Margaret Hair: Preserving culture by the spoonful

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Margaret Hair

Margaret Hair's column appears Fridays in the 4 Points arts and entertainment section in the Steamboat Today. Contact her at 871-4204 or e-mail mhair@steamboatpilot.com.

— On Saturday, the second annual Chuckwagon Chili Challenge (part of the third annual Downtown Hoedown) will go back-to-back with the fourth annual Festival of the Americas.

Having these events on the same day, as a showcase of Western culture in the same downtown location, is a chance for those unfamiliar (me) to get to know a part of northwest Colorado that takes a while to find.

Being new to a place, culture presents itself in a number of ways: the way people dress, the way they talk and spend their time, the music they listen to and the art they create. Those can vary in importance - some regions are enmeshed with music, some with dialects not decipherable by non-natives.

But food and drink are a part of every culture - which is why both the Chili Challenge and the Festival of the Americas, despite also including music and dance, are such an easy entry point.

Even in a place where much of the culture is relatively new or based on survival, you can't get around sustenance, and you can't get around not wanting it to taste awful.

Admittedly, it took me a long time not to gag at the sight and smell of chili.

That's nothing personal against a Western cultural staple - it's just that my first job was as a waitress at Steak 'n Shake.

If you've served more than four or five people plates of spaghetti topped with thin, greasy hamburger chili and Frito's, the smell might bother you a little, too.

Combine that with tomatoey meat stains all over a corporate-issue black apron and red polyester bowtie, and you've got yourself a culinary grudge.

After that, I probably didn't touch the stuff for six or seven years - until I acquired a roommate (we found him in a bar) with a penchant for making elaborate, smelly dishes. This guy could take $10 to the store and end up with a pot of chili to feed half of Carrboro, N.C.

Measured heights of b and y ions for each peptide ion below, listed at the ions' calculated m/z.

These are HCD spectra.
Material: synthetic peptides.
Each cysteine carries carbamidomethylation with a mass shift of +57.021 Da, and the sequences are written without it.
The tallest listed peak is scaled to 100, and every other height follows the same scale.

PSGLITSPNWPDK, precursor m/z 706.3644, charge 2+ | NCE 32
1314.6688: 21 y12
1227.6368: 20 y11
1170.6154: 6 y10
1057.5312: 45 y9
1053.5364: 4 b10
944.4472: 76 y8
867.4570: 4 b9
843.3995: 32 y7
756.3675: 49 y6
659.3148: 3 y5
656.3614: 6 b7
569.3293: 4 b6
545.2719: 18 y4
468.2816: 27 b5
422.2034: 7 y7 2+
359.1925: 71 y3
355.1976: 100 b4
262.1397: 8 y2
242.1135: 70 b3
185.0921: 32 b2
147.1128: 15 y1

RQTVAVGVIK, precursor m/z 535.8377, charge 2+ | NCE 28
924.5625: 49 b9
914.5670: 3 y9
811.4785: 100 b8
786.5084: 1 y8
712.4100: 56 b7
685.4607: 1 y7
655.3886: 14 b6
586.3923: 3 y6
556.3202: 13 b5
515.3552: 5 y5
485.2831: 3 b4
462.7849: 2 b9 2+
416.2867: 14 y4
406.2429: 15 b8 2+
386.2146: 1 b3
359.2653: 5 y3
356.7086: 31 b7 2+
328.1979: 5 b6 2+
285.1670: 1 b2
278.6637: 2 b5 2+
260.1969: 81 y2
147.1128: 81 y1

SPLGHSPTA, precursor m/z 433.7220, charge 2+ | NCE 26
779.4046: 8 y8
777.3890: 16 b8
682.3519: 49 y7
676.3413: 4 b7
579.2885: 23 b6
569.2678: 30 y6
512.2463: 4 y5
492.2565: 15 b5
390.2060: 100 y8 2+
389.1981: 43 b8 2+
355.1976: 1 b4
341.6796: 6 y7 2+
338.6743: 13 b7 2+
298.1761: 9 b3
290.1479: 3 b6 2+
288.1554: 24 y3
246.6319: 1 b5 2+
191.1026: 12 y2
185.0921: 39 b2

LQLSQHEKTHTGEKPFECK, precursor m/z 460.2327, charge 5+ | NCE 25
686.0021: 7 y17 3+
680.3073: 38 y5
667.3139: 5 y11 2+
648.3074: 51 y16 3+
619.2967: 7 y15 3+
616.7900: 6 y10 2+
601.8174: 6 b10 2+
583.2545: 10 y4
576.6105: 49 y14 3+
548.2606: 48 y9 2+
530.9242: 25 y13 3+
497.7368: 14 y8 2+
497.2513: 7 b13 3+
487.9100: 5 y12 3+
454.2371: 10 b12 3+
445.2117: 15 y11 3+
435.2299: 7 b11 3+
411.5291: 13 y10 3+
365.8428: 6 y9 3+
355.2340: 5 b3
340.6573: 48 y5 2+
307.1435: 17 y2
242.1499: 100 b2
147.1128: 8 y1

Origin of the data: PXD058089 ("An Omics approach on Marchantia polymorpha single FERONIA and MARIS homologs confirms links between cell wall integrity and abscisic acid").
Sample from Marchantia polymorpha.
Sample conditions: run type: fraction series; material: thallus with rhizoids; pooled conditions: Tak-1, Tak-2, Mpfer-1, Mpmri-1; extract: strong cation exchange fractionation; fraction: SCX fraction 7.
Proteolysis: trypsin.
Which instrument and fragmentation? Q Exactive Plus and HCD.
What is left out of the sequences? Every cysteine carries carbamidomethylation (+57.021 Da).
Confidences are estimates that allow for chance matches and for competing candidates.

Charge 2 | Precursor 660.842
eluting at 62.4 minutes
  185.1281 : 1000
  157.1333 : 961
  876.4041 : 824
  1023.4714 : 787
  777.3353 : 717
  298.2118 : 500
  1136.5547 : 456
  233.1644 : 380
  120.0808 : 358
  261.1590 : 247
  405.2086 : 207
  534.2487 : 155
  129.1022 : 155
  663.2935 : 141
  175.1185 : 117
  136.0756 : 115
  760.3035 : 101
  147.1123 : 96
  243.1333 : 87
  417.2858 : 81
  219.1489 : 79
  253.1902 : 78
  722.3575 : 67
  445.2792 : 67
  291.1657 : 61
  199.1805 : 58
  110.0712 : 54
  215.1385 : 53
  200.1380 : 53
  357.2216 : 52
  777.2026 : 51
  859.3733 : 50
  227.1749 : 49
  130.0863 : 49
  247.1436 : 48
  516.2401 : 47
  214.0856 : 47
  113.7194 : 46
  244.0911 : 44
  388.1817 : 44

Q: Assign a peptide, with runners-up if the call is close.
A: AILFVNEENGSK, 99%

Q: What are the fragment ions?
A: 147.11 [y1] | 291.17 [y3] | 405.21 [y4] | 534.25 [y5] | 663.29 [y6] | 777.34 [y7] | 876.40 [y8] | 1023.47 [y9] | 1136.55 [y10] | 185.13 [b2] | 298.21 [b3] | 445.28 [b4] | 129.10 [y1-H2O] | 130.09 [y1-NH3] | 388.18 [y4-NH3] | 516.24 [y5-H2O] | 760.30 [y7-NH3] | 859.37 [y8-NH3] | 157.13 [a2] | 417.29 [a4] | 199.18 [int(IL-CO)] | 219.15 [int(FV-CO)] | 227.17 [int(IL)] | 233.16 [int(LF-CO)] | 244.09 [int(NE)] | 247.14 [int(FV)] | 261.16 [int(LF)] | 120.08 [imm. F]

The pros for the meaty stew definitely outweighed the cons. It was cheap, it was filling and, as long as the kid remembered to put it in the refrigerator, it kept for a while. It also didn't hurt that his version actually smelled like a food item (unlike the kind I had hated ladling).

As for the cook-off, which last year had more than 30 contestants, entries can range from white chicken chili to traditional firehouse pots. Last year's green chili winner, George Trujillo, said he plans to be up and cooking by 3 or 4 a.m. on Saturday.

In the race to keep cultural heritage alive in the face of development and homogenization, chili might not be a bad place to start.

A really easy chili recipe, from my grandmother's church cookbook:

1/4 cup olive oil

2 lbs ground chuck

1 lb kidney beans

2 large onions

1 green pepper

2 cloves garlic

1 lb can of whole tomatoes

8 oz. tomato sauce

1/2 tsp. salt

2 to 4 tbsp. chile powder

1 bay leaf

3/4 tsp oregano

dash paprika

dash cayenne pepper

1. Get the vegetables started on the oil. Add meat and brown it.

2. Add tomatoes and sauce, bring to a simmer.

3. Add spices, simmer for two hours.

4. Delicious.

Comments

id04sp 6 years, 7 months ago

Finally.

A column worth reading. Something we can identify with.

My uncle George has a recipe for chili which, allegedly, was derived from a guy who was moving west to become a bartender when his horse broke it's leg and he had to shoot it. Not wanting to waste anything, the "Dead Horse Chili" recipe also includes a small jar of coctail onions and a small bottle of maraschino cherries, and bloody mary mix is substituted for the tomato sauce.

Don't knock it until you've tried it. Tomato sauce includes sugar (check the label).

Elk, deer, antelope or beef can be substituted for the horse meat. Oh, and the more cumin, the better.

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